“It’s Not What You Say. It’s How You Say It.”

Certain negative communication styles are so lethal to a relationship that Dr. John Gottman calls them the ‘Four Horsemen of the Apocalypse’. They predict relationship failure with over 90% accuracy if the behaviors aren’t changed.

The Four Ways to Destroy Any Relationship according to Gottman

⚡️criticism –

” You could have done it better. ” When ever we forget that the other person probably has a reason (that is valid by the way), for their behavior, we potentially damage our relationships instantly.

⚡️contempt-

Using body language that will be interpreted as superiority, dismissal, or a lack of respect.

⚡️defensiveness-

When we respond to another with: “Yah?… but you…” I like to help my clients practice taking turns when it gets this ugly. For example, “I want to hear you, but can you hear what I’m saying first?” (Since I brought up an issue?)

⚡️stonewalling-

When we delay a positive response to a request.

When you forget what matters

Marriages struggle for lots of reasons, but complacency can be especially poisonous. When you take your spouse for granted you’re taking a big risk. Our desire to matter to another is powerful. There is no better feeling than when you make yourself vulnerable to a loved one and they handle you with care.

Thereverse is also true. When you go out on a limb to show love and your spouse takes that love for granted – that hurts. This kind of hurt can lead to a breakup.

Body language as well as the tone of your voice are important. (NOTE: That’s why it’s a bad idea to have important conversations via text messages or email) Imagine your partner asking, “when will you be home?” with a smile and a lilt in his/her voice. Now imagine the same question asked with a scowl and a sigh. Sometimes the words you say have little to do with the message you’re sending. * Hence, avoid texting if you want to have clear communication.

If you want to save your marriage from the “4 Horseman of the Apocalypse”, then you need to pay attention to how you respond to your partner, and how you let them know what your needs and desires are.

Remedies to negativity

1. “It means a lot to me”

People want to live meaningful lives. We want to make a difference at our job, in our community, at our church, in our families, and to our friends. We want to matter. That’s why you feel awesome when your friend or partner says to you, “It means a lot to me when you …” The clarity is magnetic.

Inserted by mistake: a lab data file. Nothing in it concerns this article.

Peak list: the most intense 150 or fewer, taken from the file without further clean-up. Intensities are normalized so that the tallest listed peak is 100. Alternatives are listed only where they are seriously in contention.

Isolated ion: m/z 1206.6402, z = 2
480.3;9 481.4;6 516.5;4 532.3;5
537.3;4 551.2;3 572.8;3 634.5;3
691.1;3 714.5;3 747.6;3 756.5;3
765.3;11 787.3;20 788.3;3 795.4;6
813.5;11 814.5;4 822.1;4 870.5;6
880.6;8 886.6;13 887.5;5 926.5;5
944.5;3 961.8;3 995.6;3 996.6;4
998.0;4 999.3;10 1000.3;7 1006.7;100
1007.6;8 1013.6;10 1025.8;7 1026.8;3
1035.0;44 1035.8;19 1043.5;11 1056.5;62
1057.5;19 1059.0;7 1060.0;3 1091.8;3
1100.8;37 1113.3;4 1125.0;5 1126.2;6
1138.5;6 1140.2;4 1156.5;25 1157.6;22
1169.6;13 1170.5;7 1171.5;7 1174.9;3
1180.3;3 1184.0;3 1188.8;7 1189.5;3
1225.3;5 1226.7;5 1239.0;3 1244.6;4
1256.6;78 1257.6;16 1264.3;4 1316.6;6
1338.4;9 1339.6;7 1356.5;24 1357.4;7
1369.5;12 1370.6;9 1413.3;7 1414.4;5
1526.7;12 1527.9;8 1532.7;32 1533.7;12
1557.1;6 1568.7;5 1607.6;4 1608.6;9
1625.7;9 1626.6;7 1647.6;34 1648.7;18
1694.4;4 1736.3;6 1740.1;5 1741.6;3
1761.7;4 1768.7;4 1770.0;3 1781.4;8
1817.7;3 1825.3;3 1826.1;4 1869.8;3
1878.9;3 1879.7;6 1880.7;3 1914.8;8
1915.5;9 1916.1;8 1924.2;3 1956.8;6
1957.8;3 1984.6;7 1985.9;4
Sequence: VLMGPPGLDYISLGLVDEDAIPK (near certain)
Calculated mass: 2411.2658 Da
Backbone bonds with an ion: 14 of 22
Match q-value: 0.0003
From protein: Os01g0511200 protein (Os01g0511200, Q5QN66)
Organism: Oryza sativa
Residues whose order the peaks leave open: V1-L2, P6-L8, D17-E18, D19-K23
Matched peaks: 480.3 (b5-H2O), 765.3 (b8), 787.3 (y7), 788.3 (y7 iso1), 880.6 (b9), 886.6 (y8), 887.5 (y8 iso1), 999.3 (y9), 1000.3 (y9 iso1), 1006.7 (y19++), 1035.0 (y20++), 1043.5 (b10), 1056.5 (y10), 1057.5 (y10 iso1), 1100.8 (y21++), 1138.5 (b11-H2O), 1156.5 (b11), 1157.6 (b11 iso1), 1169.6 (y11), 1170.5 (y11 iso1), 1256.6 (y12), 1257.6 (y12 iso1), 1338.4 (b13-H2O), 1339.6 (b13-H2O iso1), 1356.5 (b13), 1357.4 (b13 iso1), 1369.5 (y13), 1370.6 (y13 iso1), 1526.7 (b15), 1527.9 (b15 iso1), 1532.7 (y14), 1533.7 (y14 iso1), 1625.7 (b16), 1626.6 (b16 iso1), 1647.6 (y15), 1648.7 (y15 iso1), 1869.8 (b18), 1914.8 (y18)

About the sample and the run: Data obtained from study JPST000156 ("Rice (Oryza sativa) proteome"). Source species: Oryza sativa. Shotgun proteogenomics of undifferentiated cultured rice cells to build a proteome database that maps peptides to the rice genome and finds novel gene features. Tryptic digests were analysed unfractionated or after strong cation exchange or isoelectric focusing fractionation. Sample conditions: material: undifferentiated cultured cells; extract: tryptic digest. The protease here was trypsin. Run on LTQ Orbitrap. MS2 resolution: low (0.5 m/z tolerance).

Learn to ask for what you want. Otherwise you may be unconsciously expecting magic from the other, i.e., “read my mind if you really care…” Such myths are guaranteed to hurt your relationship.

2. Learn to Speak Responsibly

You can banish your criticism by talking about your feelings using “I-statements” and expressing positive needs. I-statements are best explained in contrast to “you-statements”. Observe: “You are never home on time”. This is a ‘you’- statement, and feels like an attack. Typically, when we feel attacked, our defense-mechanisms kick in big time! True, it might be an exasperation we are stating, but communication experts will tell you – this statement has little hope for a good outcome.

Why? Because “you” statements assume expertise about the other. And here is a key: The only person you can be an expert on is yourself, which is a full time job for all of us! Using “I” statements is more honest, and doesn’t feel so much like an attack. “I feel overwhelmed when you aren’t home on time because I look forward to your help with the kids.” This is an I-statement. It communicates the same thing that the you-statement attempts to accomplish, but in a way that is more likely to be accepted and acted upon.

Variations of “it means a lot to me” are perfect follow-ups to I-statements. For example, you could express your desire for your spouse to be home on time in the form of a request like this: “It would mean a lot to me if you were home in time to help with the kids so I can make dinner.” It’s not what you say, but how you say it. Imagine your spouse asking, “when will you be home?” with a smile and a lilt in his voice. Now imagine the same question asked with a scowl and a sigh.

Sometimes the words you say have little to do with the message you’re sending. It’s important to keep in mind when you are trying to use “it means a lot to me“, the words are useless if they aren’t said correctly. In other words, if I’m also angry when I say it, that will be what the other picks up.

Nobody’s perfect. Practice makes progress!

If you want to save your marriage from complacency, negativity, and monotony then you need to practice.

*Practice showing gratitude:

“It meant a lot to me when you listened to me talk about my frustrating day.” *Practice taking responsibility:

“I can see that what I said made you upset. You mean so much to me. It wasn’t my intention. I’m so sorry.” *Practice assertiveness: “It would mean a lot to me if you would take out the trash.”

The more you practice, the more progress you’ll make.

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